Isn’t it always the case that a crisis brings new opportunities? It is my moto in life: when one door closes start looking for other doors that will certainly open. This common place truth could serve to explain the process that brought to us the One Moto show.
The founders of this show explain it in the context of the last economic crisis. While the crisis happened people who could not necessarily afford a new motorcycle got a hold of old bikes that were increasingly becoming available. Bringing these motorcycles back to riding condition became a popular activity and more than that, it became a new culture when people started to purposefully look for old motorcycles as a canvas for their creations. It was an opportunity born out of a crisis and it has been documented by the One Moto Show.
We started picking up bikes for free and on the cheap. We pulled off the stuff that was unnecessary, put a little money into getting the cycles a bit more safe to ride, and rode the crap out of ‘em until we needed to rebuild. In the process we found the places where we could score parts, met people who could help us, and learned.
Making something cool out of old motorcycles is not a new idea. What made this movement interesting and perhaps new was how widespread it became during this last ten years or so. It is great that guys such as the ones behind the One Moto Show have stepped in and made an event out of this movement – it allows us, the public at large, to appreciate what can be done using an old motorcycle as a starting point.
I quickly began to notice that there was a growing number of people who loved this subculture of motorcycling. This was when I decided to host the first gathering of what we would deem The One Motorcycle Show. The idea that a bike meant more to someone through experiences and stories. The notion that a motorcycle was built, restored, constructed, invented, or modified for particular reasons, using the means at their disposal.
I had heard about this event in years past from the local news, other bloggers, and from my riding friends, one of them in particular who has exhibited a couple of his motorcycles in this show a few years back.
I was not disappointed for making the trip. It was a beautiful and sunny day instead of the usual rainy days typical of our winters here in the Pacific Northwest, making the Saturday I was there a popular day to attend the show with long lines of people waiting to get in the building.
Despite a growing level of importance this show has been gathering, resulting on an increasing number of visitors and exhibitors every year, it has remained a free enterprise for visitors and exhibitors alike. The show has also been outgrowing buildings year after year and the 2015 edition was on yet a larger building than the previous year, I was told.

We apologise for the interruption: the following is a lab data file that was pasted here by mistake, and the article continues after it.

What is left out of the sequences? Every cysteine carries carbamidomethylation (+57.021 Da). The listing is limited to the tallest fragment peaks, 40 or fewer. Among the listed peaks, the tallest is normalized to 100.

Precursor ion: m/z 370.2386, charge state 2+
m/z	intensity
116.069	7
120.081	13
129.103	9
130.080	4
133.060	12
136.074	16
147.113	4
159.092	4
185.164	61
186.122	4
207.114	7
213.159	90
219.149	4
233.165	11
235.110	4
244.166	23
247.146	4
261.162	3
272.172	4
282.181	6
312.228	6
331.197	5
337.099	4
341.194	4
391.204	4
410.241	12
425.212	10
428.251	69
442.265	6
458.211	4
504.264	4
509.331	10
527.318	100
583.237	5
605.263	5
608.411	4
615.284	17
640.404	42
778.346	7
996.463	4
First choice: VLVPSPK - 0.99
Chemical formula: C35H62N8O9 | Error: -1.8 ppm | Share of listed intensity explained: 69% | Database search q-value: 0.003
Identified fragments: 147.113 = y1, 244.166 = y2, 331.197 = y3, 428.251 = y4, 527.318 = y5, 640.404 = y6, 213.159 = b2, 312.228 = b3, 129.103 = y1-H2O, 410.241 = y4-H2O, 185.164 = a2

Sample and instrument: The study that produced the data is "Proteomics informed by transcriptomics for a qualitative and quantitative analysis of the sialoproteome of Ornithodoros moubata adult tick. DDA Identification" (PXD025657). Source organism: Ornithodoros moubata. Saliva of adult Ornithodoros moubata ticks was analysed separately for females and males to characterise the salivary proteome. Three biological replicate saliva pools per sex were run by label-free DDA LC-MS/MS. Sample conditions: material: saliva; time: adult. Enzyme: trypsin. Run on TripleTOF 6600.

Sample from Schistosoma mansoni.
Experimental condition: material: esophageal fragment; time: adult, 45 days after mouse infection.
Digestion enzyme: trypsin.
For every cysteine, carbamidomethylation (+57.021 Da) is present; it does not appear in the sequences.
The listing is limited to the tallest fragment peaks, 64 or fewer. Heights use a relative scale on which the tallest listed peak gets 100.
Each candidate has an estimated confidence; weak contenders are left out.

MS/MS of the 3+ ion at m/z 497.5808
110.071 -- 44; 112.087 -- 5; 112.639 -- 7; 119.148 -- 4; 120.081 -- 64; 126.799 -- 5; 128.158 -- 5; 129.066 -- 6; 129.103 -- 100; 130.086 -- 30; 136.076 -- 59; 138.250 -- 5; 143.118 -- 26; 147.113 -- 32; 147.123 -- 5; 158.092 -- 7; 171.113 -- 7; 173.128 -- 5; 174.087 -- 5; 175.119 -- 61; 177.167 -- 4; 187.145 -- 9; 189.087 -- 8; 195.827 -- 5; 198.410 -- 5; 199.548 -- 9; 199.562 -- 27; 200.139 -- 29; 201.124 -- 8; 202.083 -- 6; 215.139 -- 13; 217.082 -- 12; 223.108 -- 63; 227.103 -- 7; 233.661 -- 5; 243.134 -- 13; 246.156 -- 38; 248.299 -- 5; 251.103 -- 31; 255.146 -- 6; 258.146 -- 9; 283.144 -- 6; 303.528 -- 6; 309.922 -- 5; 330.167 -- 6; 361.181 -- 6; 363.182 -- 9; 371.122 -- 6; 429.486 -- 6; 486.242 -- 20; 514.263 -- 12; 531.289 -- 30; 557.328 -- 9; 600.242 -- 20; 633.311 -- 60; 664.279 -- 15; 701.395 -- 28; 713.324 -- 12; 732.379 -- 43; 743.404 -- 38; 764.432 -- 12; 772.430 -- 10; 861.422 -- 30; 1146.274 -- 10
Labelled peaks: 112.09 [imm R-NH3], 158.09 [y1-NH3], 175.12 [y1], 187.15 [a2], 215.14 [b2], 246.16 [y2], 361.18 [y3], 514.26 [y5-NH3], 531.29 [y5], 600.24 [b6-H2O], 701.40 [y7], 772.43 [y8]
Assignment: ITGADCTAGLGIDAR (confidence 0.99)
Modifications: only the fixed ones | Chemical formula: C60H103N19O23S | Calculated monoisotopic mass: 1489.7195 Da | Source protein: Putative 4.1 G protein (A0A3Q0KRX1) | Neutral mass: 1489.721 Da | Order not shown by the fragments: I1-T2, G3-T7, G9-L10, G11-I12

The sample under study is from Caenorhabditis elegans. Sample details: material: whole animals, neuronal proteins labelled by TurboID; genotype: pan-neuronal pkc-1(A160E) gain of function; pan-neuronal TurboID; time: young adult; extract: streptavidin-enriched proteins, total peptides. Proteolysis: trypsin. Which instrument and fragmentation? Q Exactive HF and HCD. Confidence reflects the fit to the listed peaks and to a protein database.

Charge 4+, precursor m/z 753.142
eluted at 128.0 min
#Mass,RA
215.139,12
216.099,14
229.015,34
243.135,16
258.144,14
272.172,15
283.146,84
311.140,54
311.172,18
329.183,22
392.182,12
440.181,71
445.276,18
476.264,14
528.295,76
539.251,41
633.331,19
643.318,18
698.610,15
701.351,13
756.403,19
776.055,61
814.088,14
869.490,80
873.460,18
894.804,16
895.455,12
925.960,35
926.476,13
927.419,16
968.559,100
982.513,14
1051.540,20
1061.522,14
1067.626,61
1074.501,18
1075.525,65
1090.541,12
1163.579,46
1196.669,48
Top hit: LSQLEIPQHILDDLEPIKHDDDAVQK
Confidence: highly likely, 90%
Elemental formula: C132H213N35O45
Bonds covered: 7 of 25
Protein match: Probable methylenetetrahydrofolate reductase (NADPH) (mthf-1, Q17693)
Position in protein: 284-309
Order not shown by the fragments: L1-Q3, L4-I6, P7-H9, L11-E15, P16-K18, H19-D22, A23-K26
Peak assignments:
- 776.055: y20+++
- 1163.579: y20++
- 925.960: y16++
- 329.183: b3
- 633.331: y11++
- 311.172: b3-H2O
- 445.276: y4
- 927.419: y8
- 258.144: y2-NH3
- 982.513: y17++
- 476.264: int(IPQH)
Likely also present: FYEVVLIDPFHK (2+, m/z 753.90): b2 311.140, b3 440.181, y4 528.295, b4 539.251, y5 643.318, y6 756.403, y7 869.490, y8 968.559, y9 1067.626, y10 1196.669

Similar to what these riders, or should I call them artists, have done to their old motorcycles, bringing them back to life under a new light, the building used for the 2015 One Moto Show was also re-purposed. It was a 20,000 sq ft historic building on the lower east side industrial area of Portland. I don’t know what manufacturing took place in that building or when its operations stopped, some of the old machinery, however, was left behind when operations ceased. It made for a perfect setting to frame the beautiful motorcycle creations being exhibited.
I don’t think I can fairly categorize the bikes displayed. Walking around the exhibit I found heavily modified cruisers, scramblers of all kinds, flat track bikes, cafe racers and everything in between, and some very out of the ordinary bikes, side by side with some true to detail restorations. I’m sure my descriptions would not do justice to what these guys with an artistic mind and great fabrication skills have created. I will let the photos tell the story as much as is possible.
.Check this trio of Honda Elsinores. Two 125’s and the one on the right is a 250.
As you can imagine, this is a very small sample of what was available in this year’s event. Among the exhibitors, the event included examples from well established designers such as this Indian by Roland Sands.
This doesn’t stop at a particular year. People are expanding their range: you see a lot of late model customs inspiring vintage customs, and vice-versa.
Yes, it is a 2015 BMW RnineT on the background. The RnineT is a recent creation by BMW, I consider it a compliment to the artistic minds of the many riders across the world who have put their artistic minds and fabrication skills into make something beautiful out of old motorcycles.
This takes me to the other reason to my drive to Portland. It was to include a stop at the BMW of Western Oregon in Tigard where I had a chance to meet and spend time with the great Ola Stenegärd, the head of BMW Motorrad vehicle design and the creative mind behind the RnineT design. Ola came to attend the One Moto Show and included a visit to the Portland area BMW dealer. What a nice down to earth guy.
Ola’s creation has proven to be a very successful model in BMW’s line up. I will have more about this motorcycle on a next post, when I will describe my experience after I spent some time with this motorcycle, riding it on the nice roads of the wine country in the south end of the Willamette valley.
All in all, it was a nice trip to Portland. I really enjoyed seeing the nice motorcycles in the exhibit and getting to know a bit more about the RnineT from its designer. I’m already looking forward to next year’s edition of the One Moto Show.
Thanks for reading and stay tuned!